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Патент USA US2127955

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Patented Aug. 23, I938
UNITED
FATE N
2127.955
‘Ii/METHOD OF PRHNTHNG
Philip A. Frazier, Oak Park, Ill.
No lDrawing. Application .luly 17, 1936,
Serial No. 91,095
9 Claims. (or. wit-42s)
. The present invention relates to letterpress or defects which make such wetting impracticable ‘
relief printing generally and applies to printing
from metallic plates, whether performed by
presses with ?at, horizontal or vertical beds or
5
rotary presses.
_
This invention also relates to an improved
method of printing and more particularly to a
method which makes the ink and the paper so
unite as to secure results hitherto not obtained.
in
This invention further resides in the method
of printing whereby proper and su?icient mois
ture is produced either by breaking up water with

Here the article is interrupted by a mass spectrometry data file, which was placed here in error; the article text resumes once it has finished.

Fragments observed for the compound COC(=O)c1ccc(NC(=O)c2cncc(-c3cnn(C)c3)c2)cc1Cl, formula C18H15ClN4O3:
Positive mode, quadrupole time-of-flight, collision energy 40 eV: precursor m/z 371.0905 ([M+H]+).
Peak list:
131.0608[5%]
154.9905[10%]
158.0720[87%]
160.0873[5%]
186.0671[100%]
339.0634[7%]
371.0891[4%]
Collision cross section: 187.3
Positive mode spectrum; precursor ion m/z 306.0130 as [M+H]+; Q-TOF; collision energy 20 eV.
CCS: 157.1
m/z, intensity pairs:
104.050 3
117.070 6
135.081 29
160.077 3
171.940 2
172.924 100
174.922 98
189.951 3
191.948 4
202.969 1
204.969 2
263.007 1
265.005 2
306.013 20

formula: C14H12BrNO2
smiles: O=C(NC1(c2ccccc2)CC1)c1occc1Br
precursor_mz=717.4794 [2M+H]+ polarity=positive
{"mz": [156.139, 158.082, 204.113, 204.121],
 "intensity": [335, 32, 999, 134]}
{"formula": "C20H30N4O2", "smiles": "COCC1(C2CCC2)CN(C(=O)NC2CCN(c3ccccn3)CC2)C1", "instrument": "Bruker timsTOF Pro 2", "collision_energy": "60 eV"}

air or in the form of steam.
,
Among the objects of my invention are the pro
15 duction of a method of printing whereby clearer,
commercially, particularly where high speed work
is essential. Among the various di?iculties caused
by wetting of the paper are the uneven stretching
of the wet paper which not only produces an s
unsightly result but throws out the alignment of
the pages and the register of the job. In short, no
precision work can be attained or maintained;
the inability to secure the proper tension on
_
paper passing through the press because of- the no
weakening of the paper by the wetting, thus in
creasing to a serious extent, and in most cases
to a non-commercial degree, the danger of break
ing and tearing in the press. ‘ Further, if sunl
cient wetting could be obtained, then the printed it
sharper printing is produced, even though the ' material would have to be dried arti?cially, in
hourly rate of the run is speeded up from 30 to r creasing the cost of equipment and handling enor
50% more than is now commercially practicable;
mously.
a method of printing where the ink lies on the
20 surface of‘ the paper, producing an even color
distribution; a method of printing which elimi
‘ hates the ?lling up of the middle tones or semi